That’s the message Tom Rosenberg wants to impart in his new memoir, “Everything’s Possible.” Subtitled “A memoir of assimilating, chasing the American Dream, and reclaiming Jewish identity,” the book begins with his family’s escape from Nazi Germany when he was 6 years old.
Rosenberg, a San Francisco and Sacramento resident, explains why he lived under the name Tom Ross for 60 years, before changing it back to his original family name, Rosenberg (a topic he originally tackled in a Newsweek “My Turn” column in 2000).
“What I wanted to do was write something entertaining that readers would enjoy,” Rosenberg said of his book. “[The genesis] comes back to changing my name, but there’s much more to it.”
He resolved to write without being negative, even though he has faced many obstacles in his life. “You can resolve anything you want to,” he said. “You can resolve conflicts by agreeing to find a solution.”
Rosenberg, a member of San Francisco’s Congregation Sherith Israel, experienced a revival of his Judaism, which led to the name change back to Rosenberg and a bar mitzvah at age 65. Rosenberg said his former wife, a Methodist, helped him to stop running away from his past — one that was filled with anti-Semitism in his youth in New York after escaping Nazi Germany before the outbreak of World War II.
“My family had a lot of guilt for leaving before the Holocaust,” he said.
Rosenberg returned to Germany a few years ago for the first time, along with his wife, Hilary Abramson, a former Sacramento Bee reporter. He did so after receiving an invitation from Berlin for people who’d left the country because of the Holocaust.
“It was a terrific experience,” he said of the visit. “I was absolutely amazed.”
Rosenberg, 80, was steeped in politics and public affairs for decades, starting with a column for the Daily Commercial News (later picked up by other newspapers) that reflected his conservative views at the time. He also worked as a political consultant, and ran for the San Francisco Board of Supervisors in 1967.
“I thought I was pretty hot stuff,” Rosenberg said of his current affairs column, which appeared in the now-defunct San Francisco Progress and other local weeklies in the mid-1960s.
That all changed after he and his first wife threw a dinner party for their friends at their home in Golden Gate Heights.
“We sit down, we have dinner, I pass out cigars and I opened up some cognac and I leaned back and asked, ‘So, what do you think of the column?” Rosenberg said, “and boy did they let me know it. They said I didn’t know a goddamn thing about what I was talking about. They said I was writing a lazy column, and they were right.”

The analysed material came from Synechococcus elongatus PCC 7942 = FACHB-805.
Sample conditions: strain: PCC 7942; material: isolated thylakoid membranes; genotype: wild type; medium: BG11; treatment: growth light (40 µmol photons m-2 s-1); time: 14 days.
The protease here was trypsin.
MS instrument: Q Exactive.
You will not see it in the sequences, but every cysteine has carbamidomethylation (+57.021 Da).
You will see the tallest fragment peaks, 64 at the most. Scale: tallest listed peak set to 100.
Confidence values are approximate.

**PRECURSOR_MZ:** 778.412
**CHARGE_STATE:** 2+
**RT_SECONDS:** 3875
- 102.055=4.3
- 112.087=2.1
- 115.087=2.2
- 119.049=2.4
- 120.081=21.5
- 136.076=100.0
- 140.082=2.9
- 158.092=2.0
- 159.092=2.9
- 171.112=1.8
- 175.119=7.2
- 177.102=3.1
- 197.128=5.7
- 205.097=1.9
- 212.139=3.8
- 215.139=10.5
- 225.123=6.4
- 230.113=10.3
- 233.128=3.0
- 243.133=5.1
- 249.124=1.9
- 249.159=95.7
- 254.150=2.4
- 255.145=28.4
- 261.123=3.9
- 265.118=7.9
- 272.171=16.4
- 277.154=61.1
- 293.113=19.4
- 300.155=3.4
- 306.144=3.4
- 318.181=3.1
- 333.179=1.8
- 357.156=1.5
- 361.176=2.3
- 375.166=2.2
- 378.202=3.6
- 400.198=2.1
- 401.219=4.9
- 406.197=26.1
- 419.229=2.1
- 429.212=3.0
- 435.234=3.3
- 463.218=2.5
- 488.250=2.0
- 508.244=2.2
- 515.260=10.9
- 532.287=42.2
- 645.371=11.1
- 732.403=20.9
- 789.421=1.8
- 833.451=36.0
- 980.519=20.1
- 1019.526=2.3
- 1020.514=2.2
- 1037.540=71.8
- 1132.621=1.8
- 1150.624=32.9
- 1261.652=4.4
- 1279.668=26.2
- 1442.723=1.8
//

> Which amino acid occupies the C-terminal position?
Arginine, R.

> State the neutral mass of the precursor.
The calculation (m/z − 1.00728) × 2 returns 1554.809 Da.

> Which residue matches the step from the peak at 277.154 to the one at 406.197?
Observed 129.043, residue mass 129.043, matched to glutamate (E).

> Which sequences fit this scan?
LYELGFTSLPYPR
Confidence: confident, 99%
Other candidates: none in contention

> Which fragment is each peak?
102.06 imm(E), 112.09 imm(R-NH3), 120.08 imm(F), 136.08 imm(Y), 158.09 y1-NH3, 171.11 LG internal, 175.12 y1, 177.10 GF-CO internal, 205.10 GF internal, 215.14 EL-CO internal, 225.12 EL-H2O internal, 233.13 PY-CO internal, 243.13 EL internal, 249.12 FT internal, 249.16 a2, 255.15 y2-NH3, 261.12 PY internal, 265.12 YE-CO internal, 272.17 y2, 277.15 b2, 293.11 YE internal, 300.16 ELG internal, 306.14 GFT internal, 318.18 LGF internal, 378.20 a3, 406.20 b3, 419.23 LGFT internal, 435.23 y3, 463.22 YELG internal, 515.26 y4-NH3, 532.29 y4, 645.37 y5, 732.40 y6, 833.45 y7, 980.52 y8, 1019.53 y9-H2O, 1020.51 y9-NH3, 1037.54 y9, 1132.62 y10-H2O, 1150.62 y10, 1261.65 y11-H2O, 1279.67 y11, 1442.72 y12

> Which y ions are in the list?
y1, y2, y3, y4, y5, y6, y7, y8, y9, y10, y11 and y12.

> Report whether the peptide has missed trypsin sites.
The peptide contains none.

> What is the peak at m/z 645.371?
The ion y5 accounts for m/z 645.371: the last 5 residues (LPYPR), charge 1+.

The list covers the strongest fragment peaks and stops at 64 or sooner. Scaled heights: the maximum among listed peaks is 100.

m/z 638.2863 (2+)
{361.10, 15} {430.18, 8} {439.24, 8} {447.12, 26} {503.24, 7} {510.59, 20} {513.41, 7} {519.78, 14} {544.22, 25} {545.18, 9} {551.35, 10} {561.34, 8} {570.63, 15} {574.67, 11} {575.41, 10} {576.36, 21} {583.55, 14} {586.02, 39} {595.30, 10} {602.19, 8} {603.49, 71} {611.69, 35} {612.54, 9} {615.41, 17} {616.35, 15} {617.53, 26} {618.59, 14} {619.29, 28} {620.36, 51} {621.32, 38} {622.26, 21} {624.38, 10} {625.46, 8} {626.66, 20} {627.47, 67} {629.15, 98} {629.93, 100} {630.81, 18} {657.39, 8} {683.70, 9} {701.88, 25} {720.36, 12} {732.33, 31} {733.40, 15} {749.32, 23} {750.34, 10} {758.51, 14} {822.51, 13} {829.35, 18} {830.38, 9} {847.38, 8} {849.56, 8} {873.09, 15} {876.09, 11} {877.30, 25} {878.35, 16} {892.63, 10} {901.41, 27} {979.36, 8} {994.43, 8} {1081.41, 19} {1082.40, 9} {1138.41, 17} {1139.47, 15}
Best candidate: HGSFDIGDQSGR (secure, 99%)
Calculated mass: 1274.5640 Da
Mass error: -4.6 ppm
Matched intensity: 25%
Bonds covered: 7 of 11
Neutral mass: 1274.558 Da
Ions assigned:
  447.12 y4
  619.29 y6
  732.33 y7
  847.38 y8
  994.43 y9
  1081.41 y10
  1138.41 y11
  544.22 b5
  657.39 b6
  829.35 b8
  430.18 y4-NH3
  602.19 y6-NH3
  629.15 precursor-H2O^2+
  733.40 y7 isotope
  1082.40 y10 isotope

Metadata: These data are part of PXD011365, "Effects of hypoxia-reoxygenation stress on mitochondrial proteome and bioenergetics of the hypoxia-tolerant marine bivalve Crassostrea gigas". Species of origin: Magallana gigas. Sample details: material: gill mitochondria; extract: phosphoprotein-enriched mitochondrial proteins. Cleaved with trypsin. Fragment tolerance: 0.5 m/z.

He said that evening helped lead him to a better understanding of writing and language.
“I listened to what they said and began working with language,” Rosenberg said. “The more I started working with language the more I thought they were right [about my column].”
He later worked a number of different communications jobs, and helped with a campaign and ballot measure to get the American River Bike Way project built in Sacramento. He has been a frequent contributor to newspapers and public radio.
Rosenberg left politics behind after managing a campaign for John Kehoe, who was running for a seat on the Sacramento Municipal Utilities District. He said Kehoe was dissatisfied that he won with only 75 percent of the vote instead of 90.
“I quit politics right after because of that,” Rosenberg said. “I was sick of it.”
He said he preferred working for himself, and ran a number of bingo halls in Northern California for groups throwing charity events.
No longer a Republican, “by any standard I think people would call me a liberal,” he said, “but I consider myself objective. There’s a difference between being liberal and being objective.”
It was a sermon about happiness that he heard more than 50 years ago that has stuck with him to this day, he noted, even inspiring the message of his memoir.
He paraphrased: “The three things it takes to be happy in life are that you have love, you have to have a sense of accomplishment, and you have hope,” Rosenberg said.
“That’s what the book is about.”
“Everything’s Possible” by Tom Rosenberg (278 pages, Epoche Press, $24.95)